10. The Israeli and Palestinian parents that he mentioned toward the end are both people I have met and written about: Robi Damelin (actually the mother of the lost Israeli son in question – her name confuses many) and Dr. Izzeldin Abuelaish. Damelin is one of the founding members of the Israeli-Palestinian Bereaved Families Forum (skip ahead to the 50 second mark to get past the Dutch [I think!] introduction); I reviewed Abuelaish’s book for the Dallas Morning News.

And now that all that’s out of the way, let me get to the single most important thing.

This:

The borders of Israel and Palestine should be based on the 1967 lines with mutually agreed swaps, so that secure and recognized borders are established for both states. The Palestinian people must have the right to govern themselves, and reach their potential, in a sovereign and contiguous state.

is not, by any stretch of the imagination, new. This has been part of every single proposed resolution of the conflict since Oslo. Obama may have sharpened it a little bit — using the still-somewhat-verbotten word “Palestine,” for instance (OMG! Can you imagine!) and saying “sovereign and contiguous,” all bold n’ brassy. But bottom line: There’s not a damn thing there that hasn’t been said and written a million-gajillion times.

And yet.

Israeli Prime Minister Netanyahu has been doing the “I totes want a two-state peace, golly if only the Palestinians would play nice!” dance for a very long time. He knows exactly and precisely what everyone on earth means when they say “a two-state peace,” and that involves permanent borders along the 1967 lines, with mutually agreeable land swaps. I repeat: This is what the world means when they say “two-state peace,” and Bibi knows it.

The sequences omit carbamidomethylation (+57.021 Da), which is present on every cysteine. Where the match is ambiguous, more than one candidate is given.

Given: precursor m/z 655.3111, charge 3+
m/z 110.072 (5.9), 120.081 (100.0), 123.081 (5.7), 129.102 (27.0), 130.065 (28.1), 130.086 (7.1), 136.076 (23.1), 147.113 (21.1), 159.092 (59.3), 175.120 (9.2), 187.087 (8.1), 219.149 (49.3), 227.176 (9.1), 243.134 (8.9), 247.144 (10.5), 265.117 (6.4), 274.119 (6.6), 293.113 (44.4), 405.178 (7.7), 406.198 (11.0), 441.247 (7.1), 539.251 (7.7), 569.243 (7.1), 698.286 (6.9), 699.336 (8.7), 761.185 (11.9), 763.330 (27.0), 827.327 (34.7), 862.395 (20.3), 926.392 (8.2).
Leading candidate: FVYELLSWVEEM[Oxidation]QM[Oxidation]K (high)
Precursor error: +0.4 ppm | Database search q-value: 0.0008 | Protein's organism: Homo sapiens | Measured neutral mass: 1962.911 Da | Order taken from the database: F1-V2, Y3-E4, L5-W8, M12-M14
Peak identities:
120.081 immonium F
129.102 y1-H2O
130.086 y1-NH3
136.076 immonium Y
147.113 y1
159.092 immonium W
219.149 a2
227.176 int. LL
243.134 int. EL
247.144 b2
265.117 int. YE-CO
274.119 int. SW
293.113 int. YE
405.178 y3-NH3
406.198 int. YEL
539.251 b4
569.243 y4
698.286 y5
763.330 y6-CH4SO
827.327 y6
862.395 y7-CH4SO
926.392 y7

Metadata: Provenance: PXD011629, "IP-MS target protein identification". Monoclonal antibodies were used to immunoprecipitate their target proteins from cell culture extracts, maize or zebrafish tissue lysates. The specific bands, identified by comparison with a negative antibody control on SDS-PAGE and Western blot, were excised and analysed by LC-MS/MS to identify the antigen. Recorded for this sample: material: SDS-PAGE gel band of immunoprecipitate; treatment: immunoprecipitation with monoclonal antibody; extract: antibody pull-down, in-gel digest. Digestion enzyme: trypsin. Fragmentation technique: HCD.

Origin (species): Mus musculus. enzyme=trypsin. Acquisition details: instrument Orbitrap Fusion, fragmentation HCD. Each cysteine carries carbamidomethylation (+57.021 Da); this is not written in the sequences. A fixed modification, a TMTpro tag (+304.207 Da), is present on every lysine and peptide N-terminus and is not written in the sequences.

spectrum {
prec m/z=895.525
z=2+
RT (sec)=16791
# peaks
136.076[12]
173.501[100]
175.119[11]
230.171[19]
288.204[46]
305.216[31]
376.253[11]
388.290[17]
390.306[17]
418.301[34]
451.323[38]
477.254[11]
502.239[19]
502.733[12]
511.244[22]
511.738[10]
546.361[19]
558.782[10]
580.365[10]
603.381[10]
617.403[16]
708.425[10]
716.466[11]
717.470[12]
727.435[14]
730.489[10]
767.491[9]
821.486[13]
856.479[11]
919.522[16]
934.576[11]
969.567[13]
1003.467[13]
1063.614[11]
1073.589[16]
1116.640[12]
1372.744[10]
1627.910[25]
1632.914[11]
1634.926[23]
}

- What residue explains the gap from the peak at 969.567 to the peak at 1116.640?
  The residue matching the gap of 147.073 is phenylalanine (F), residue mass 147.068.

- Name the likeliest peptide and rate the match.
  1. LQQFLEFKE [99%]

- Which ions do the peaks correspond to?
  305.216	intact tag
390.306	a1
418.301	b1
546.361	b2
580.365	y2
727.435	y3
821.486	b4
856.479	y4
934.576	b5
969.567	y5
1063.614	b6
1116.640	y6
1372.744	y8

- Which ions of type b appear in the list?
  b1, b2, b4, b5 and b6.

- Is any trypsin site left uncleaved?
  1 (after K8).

So then, in response to Obama’s speech, Bibi calls the 1967 borders “indefensible.”

BOOM.

All the President did was throw down the facts — the facts, not any new plan, not any new demand, just something simple that everyone with two brain cells knows is part and parcel of the thing Bibi says he’s been trying to negotiate for years now — and he got Netanyahu to out himself. Bibi has just said, publicly and one very slim day before he’s to meet with Obama, that he is not, in fact, on board the two-state train, and never has been.

And that, my friends, is huge.

Now, if it will ultimately mean anything? Is anyone’s guess. I have written in the past that this Administration has set an important new tone — and whether or not the tone was new, it wound up being pretty meaningless. So, you know, I am not going to try to foresee what might happen tomorrow, or when Obama speaks to AIPAC, or next week, or next month. It might in fact all wind up dust and fury, all over again.

But after a quarter century of watching the same political theater play out over and over and over, again and again and again — I can tell you: This is new.

And only something genuinely new has any chance of changing the sad, sorry reality that we see today.

I’m on tenterhooks to see what happens at the meeting. Aside from anything else, if we have learned nothing else from the Trump and bin Laden affairs, we have learned this:

Don’t piss POTUS off.

Here’s hoping that Bibi continues to do just that.